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Toronto Raptors: Where Should the Points Come from in the Fourth Quarter?

Nov 7, 2012; Dallas, TX, USA; Toronto Raptors point guard Jose Calderon (8) and center Andrea Bargnani (7) and small forward Dominic McGuire (1) and shooting guard DeMar DeRozan (10) and point guard John Lucas (5) prepare to face the Dallas Mavericks during the fourth quarter at the American Airlines Center. The Mavericks defeated the Raptors 109-104. Mandatory Credit: Jerome Miron-US PRESSWIRE
Jerome Miron-US PRESSWIRE
Carlan GayContributor IINovember 13, 2012

 

“Onions, baby, onions!” used to be the famous call of former Raptors play-by-play man Chuck Swirsky, when late game heroics were on display for the Dinos.

Lately, the Raptors haven’t had those onions—they’ve been more like sour grapes. At 1-6 the Raptors have struggled to close out games which they had controlled until the end.

The season-opening loss to the Indiana Pacers, and last night’s triple-overtime lost to the Utah Jazz saw the Raptors blow double-digit leads in the fourth quarter.

When the going gets tough, the Raptors haven’t gotten going.

Who is the closer on this team? Where do the points come from when they are needed?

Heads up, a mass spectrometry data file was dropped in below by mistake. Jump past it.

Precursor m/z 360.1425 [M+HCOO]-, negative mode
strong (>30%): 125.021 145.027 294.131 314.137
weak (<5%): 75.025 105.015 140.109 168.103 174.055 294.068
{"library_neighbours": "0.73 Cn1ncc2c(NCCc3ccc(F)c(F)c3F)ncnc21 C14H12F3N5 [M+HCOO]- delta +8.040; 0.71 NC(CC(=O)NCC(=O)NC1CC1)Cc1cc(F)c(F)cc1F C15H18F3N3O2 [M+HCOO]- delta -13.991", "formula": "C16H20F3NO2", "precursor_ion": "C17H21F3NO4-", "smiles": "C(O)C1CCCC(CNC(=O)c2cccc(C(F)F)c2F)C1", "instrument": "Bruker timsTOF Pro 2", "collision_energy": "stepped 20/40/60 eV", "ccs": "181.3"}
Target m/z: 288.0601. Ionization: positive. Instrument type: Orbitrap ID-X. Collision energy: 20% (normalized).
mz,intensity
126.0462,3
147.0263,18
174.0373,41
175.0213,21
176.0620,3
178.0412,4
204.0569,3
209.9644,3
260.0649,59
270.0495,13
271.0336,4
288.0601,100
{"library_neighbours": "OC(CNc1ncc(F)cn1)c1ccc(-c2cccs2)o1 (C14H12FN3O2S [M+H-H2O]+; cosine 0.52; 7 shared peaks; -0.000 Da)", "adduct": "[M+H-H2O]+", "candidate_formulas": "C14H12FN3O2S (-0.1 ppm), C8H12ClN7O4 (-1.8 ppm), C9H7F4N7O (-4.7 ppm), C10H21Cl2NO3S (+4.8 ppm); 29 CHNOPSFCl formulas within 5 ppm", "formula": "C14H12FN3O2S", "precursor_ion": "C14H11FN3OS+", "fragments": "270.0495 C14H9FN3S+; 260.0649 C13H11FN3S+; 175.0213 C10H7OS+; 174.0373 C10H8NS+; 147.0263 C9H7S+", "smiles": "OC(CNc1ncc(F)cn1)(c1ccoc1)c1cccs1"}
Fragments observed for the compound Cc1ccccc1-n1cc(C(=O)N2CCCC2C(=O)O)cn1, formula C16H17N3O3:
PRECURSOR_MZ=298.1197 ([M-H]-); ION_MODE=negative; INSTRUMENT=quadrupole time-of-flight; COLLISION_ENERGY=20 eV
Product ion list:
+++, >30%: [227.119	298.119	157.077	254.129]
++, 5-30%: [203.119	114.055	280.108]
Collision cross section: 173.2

Below are the most likely options.

 

1. DeMar DeRozan

DeRozan has been playing inspired basketball since the beginning of the season. He leads the team in points per game with 20.7, averaging 5.6 of those points in the fourth period and overtime.

Although there’s been a small dip in DeRozan’s field goal percentage, he has shown more confidence in his jumper and has also exhibited a determination of getting to the rim. His free throw attempts are up to 6.4 per game from 5.3 a year ago, which would bode well in late game situations.

 

2. Andrea Bargnani

Bargnani’s versatility was supposed to be a major factor in the Raptors offense this year. His size and ability to draw larger defenders away from the basket was supposed to set up potential mismatches all year long.

We have yet to see this for a full 48 minutes.

Even worse, Il Mago has been virtually non-existent late in games, averaging 2.4 points in the fourth quarter and overtime. He needs to step up, especially in crunch time.

 

3. Kyle Lowry

It’s been a small sample size of Lowry for Raptors fans, but reviews have been positive. His swagger and toughness were welcome additions to the team. Lowry has also been stellar in the fourth period of games, nailing momentum-shifting shots and averaging 4.3 points. Only problem is Lowry has only appeared in four games this season.

Injuries to key pieces Kyle Lowry, Landry Fields and Alan Anderson have forced new guys to step up and play bigger roles. We’ve seen some of these X-factors step up and play phenomenal for three periods—unfortunately for the Raptors this isn’t hockey.

A 1-6 record and the inability to close out games they are in command of may see things get a lot worse before they can any better.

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